July 17, 1997 in City

It’s All About Political Corruption

Molly Ivins Creators Syndicate
 
Tags:column

Aw, gee. The Washington press corps thinks the campaign finance hearings are a bore. No bombshells. No sex. Bad story line. Chairman Fred Thompson may be an actor by profession, but he can’t write dialogue worth squat. Call a script doctor.

I’m so sorry the press finds this boring. Too bad it’s not up to our high standards of entertainment. On the other hand, we might consider sharing with the American people that these hearings are semi-important, whether they’re sexy or not. Instead of critiquing the performances of the players, we might remind people what this is about: the corruption of the American political system. The root of the rot. The source of everything that is wrong with our political life. The reason our democratic system is in peril. The reason politicians no longer represent the people.

The truth is that there is no political story more important than campaign financing. It’s not just the hottest story - it’s the only story. It’s the key to the real source of the class warfare in this country.

Congress passed a minimum-wage increase last year. You remember that - an increase of (TA-DA! TA-DA!) 90 cents, all the way up to $5.15 an hour for 11 million Americans, two-thirds of them adults, most of them trying to support families. And when the bill was finally passed amidst much back-patting, lo, we looked closely and found it also contained $21 billion worth of corporate giveaways.

Here are just a few of those items, taken from Jim Hightower’s forthcoming book, “Nothing in the Middle of the Road But Yellow Stripes and Dead Armadillos”:

A “clarification” of tax law allows newspaper conglomerates to classify their carriers - the minimum-wage folks who bring your morning paper - as “independent contractors.” This allows the Murdochs, Dealys, Coxes, Hearsts, Ridders and other billionaire publishers to avoid paying Social Security, unemployment and other benefits to those folks who are hailed in the annual editorials on Newspaper Carriers Day.

U.S. multinationals snuck in an amendment eliminating taxes on income they make from their foreign factories. A little incentive to move more factories and jobs overseas, wouldn’t you say?

Corporate raiders - guys like Henry Kravis, Ron Perelman and others who conduct hostile takeovers of corporations and then fire the employees and plunder the assets of takeover targets - got a great big goodie, too. These folks pay billions of dollars in fees to investment bankers to finance their job-destroying raids, but now, thanks to a “technical correction” in the minimum-wage bill, those fees will be tax deductible. Even better, Congress made the tax deductibility retroactive!

And all that happened because of our campaign-financing system. All of that is about money donated to politicians by large special interests.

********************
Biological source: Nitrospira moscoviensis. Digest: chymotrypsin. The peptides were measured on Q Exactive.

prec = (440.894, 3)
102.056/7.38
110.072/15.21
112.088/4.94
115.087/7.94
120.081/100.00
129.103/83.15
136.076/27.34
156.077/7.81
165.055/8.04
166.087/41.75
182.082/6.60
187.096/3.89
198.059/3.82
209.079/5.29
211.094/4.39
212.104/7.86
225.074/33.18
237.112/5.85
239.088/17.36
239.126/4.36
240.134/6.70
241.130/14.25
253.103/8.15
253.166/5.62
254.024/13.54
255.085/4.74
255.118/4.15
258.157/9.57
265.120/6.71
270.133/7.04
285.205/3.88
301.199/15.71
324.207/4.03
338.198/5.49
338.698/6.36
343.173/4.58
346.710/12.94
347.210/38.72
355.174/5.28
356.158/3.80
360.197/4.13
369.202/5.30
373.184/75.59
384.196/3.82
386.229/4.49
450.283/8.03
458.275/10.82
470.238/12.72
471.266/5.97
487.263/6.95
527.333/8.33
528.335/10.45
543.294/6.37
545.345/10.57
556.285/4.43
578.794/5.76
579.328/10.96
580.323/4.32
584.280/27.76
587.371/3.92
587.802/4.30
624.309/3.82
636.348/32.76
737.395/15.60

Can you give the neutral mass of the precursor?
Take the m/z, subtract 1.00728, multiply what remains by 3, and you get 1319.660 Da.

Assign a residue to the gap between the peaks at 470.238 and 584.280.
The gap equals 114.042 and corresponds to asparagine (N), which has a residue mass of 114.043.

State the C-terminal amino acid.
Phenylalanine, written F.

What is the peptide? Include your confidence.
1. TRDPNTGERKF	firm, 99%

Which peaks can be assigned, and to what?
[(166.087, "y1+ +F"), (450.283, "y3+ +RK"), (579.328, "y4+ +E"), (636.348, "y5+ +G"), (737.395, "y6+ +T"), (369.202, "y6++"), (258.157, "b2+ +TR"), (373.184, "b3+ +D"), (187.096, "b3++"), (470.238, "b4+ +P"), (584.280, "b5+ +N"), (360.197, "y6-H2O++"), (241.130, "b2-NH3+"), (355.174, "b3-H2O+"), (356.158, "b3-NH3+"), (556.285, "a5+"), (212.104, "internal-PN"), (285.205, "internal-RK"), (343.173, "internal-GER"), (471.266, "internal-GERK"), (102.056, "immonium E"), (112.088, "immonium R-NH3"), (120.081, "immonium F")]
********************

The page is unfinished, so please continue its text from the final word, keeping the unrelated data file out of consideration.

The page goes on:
“Oh, but the people aren’t interested in campaign financing,” the press is now whining. “They’re on vacation. They’re following the stock market instead. These hearings just don’t affect their lives.” Oh, yeah? Well, let me suggest that we get them interested. We could call it the Cynthia Chavez Wall Memorial Effort. Another story from Hightower’s book:

Cynthia Chavez Wall was a single mother who worked for a textile factory near Hamlet, N.C., for 13 years. She was making $8 an hour until she was abruptly fired for not coming to work one day; instead, she stayed home to take care of her daughter, who had pneumonia.

Desperate for a job, she hired on at Imperial Food Processors at $4.95 an hour. She cut and prepared chicken parts sold in fast-food restaurants. She often went home with her hand bleeding from cuts she inevitably got trying to keep pace with the constant demands to speed up the process. She worked next to oil vats heated to 400 degrees - no air conditioning, no fans, only a few small windows.

Then, one day, flames and smoke started to billow through the building, which had no sprinkler system, no evacuation plan and only one fire extinguisher. As the fire spread, people panicked and ran to the exit doors. All but the front doors had been padlocked from the outside. Company executives later explained that they did this to prevent chicken parts from being stolen. Twenty-five of the 90 workers in the building died that day; more than 50 others were burned or injured. The body of Cynthia Chavez Wall was found by one of the locked doors.

Terrible accident? Not once in 11 years had that building been inspected for safety - although Ag Department employees often came to check on the quality of the chicken meat. Earlier that year, the North Carolina Legislature voted against toughening up the state’s safety regs; the average workplace there is inspected once every 75 years. Due to cuts in the Reagan and Bush administrations, the federal government now has 1,200 inspectors to cover 7 million American workplaces.

Two years after Cynthia Wall died, when all the media and politicians had gone away again, a private group went back to inspect the chicken plants in Hamlet. Assembly-line speed-ups still cause injuries; stifling heat and oppressive working conditions still remain; ill and injured employees must stay on the line or be fired. And the doors are still locked from the outside.

That is a story about the effects of our campaign financing system. Hope it didn’t bore you too much.

xxxx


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